Read Psalm 103:1-5, 20-22:

Praise the Lord, my soul;
    all my inmost being, praise his holy name.
Praise the Lord, my soul,
    and forget not all his benefits—

who forgives all your sins
    and heals all your diseases,
who redeems your life from the pit
    and crowns you with love and compassion,

who satisfies your desires with good things
    so that your youth is renewed like the eagle’s.

 

20 Praise the Lord, you his angels,
    you mighty ones who do his bidding,
    who obey his word.
21 Praise the Lord, all his heavenly hosts,
    you his servants who do his will
.
22 Praise the Lord, all his works
    everywhere in his dominion.
Praise the Lord, my soul.

Imagine that you had a chance to talk to God face to face. What would you say?

Enter the Psalm: Some Bible translations use the phrase “Bless the Lord” instead of “Praise the Lord.” Do you think that changes what the psalm means? If so, why?

Psalm 103 The Benefits of Knowing the King

Psalm 103
Devotional 2: The Benefits of Knowing God
 

When people work, they get paid and sometimes they receive other benefits. If you work in a restaurant, the benefit can be free food. If you work in a movie theater, you may be able to see films for free when you aren’t working. If you work for a garden center, you may be able to buy plants for a reduced price.

There are also benefits of being part of a family. Families help each other out. Family members make sure there is a place to sleep and food to eat. Families take vacations together. They celebrate birthdays and holidays together. Families take care of each other if someone is sick.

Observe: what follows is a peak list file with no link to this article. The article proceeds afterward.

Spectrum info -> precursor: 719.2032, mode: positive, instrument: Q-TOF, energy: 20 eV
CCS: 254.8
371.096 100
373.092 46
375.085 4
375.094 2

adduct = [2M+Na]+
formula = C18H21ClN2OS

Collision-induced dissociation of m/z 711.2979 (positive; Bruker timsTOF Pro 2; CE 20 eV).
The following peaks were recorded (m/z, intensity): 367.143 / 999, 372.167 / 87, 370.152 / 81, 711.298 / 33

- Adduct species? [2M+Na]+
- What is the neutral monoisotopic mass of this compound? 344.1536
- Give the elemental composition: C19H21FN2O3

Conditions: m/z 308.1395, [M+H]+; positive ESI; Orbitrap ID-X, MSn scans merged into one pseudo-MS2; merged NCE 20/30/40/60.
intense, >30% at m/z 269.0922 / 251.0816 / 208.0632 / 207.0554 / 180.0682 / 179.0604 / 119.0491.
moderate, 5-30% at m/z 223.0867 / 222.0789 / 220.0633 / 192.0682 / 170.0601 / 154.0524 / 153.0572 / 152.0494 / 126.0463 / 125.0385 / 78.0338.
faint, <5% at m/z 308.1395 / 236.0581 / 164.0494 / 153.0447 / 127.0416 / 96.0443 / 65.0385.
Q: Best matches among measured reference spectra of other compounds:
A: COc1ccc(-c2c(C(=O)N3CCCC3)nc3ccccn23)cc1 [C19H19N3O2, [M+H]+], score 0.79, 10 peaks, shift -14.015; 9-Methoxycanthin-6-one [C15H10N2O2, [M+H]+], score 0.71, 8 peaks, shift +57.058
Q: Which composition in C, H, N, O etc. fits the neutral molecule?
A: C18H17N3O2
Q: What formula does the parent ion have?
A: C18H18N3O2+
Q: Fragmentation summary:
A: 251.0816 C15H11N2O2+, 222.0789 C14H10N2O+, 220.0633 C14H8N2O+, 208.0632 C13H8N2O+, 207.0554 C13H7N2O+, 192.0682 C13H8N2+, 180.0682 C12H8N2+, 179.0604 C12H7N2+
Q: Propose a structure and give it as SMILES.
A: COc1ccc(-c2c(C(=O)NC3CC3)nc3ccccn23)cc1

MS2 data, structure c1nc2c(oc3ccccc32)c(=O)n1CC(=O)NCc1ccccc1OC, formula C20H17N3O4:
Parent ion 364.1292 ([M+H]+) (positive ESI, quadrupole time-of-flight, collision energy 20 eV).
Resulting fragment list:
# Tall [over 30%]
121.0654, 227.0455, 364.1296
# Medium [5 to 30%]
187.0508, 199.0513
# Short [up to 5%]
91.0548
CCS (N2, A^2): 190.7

In Psalm 103, the writer lists the benefits of knowing God. Read Psalm 103:1-5:

1 Praise the Lord, my soul;
   all my inmost being, praise his holy name.
2 Praise the Lord, my soul,
   and forget not all his benefits—

3 who forgives all your sins
   and heals all your diseases,
4 who redeems your life from the pit
   and crowns you with love and compassion,
5 who satisfies your desires with good things
   so that your youth is renewed like the eagle’s.

The benefit of receiving reduced prices on plants seems pretty small compared to the benefits of knowing God. God forgives our sins! And he heals our diseases. Then the writer of Psalm 103 says that he “redeems our life from the pit.” When people in Bible times talked about God saving them from the pit, they meant that God kept them alive.

After giving us gifts like forgiveness, healing, and redemption, God gives us even more. He gives us love and he has concern for us when things are not going well. He does more that just give us good things—he helps us to want the things that are really good. Those are some pretty great benefits!

Enter the Psalm: Make a list of the verbs in verse 3 to 5 (forgives, heals, redeems, crowns, satisfies, and renewed). This list is the benefits we receive from knowing God. Which benefit is the most important to you?

Psalm 103 The Deeds of Our God

Psalm 103
Devotional 3: The Deeds of Our God

Read Psalm 103:1-7. Notice how, after praising God and remembering the benefits of being his people, the writer then writes that God made himself known to the people of Israel.

Praise the Lord, my soul;
    all my inmost being, praise his holy name.
Praise the Lord, my soul,
    and forget not all his benefits—

who forgives all your sins
    and heals all your diseases,
who redeems your life from the pit
    and crowns you with love and compassion
,
who satisfies your desires with good things
    so that your youth is renewed like the eagle’s.
The Lord works righteousness
    and justice for all the oppressed.
He made known his ways to Moses,
    his deeds to the people of Israel: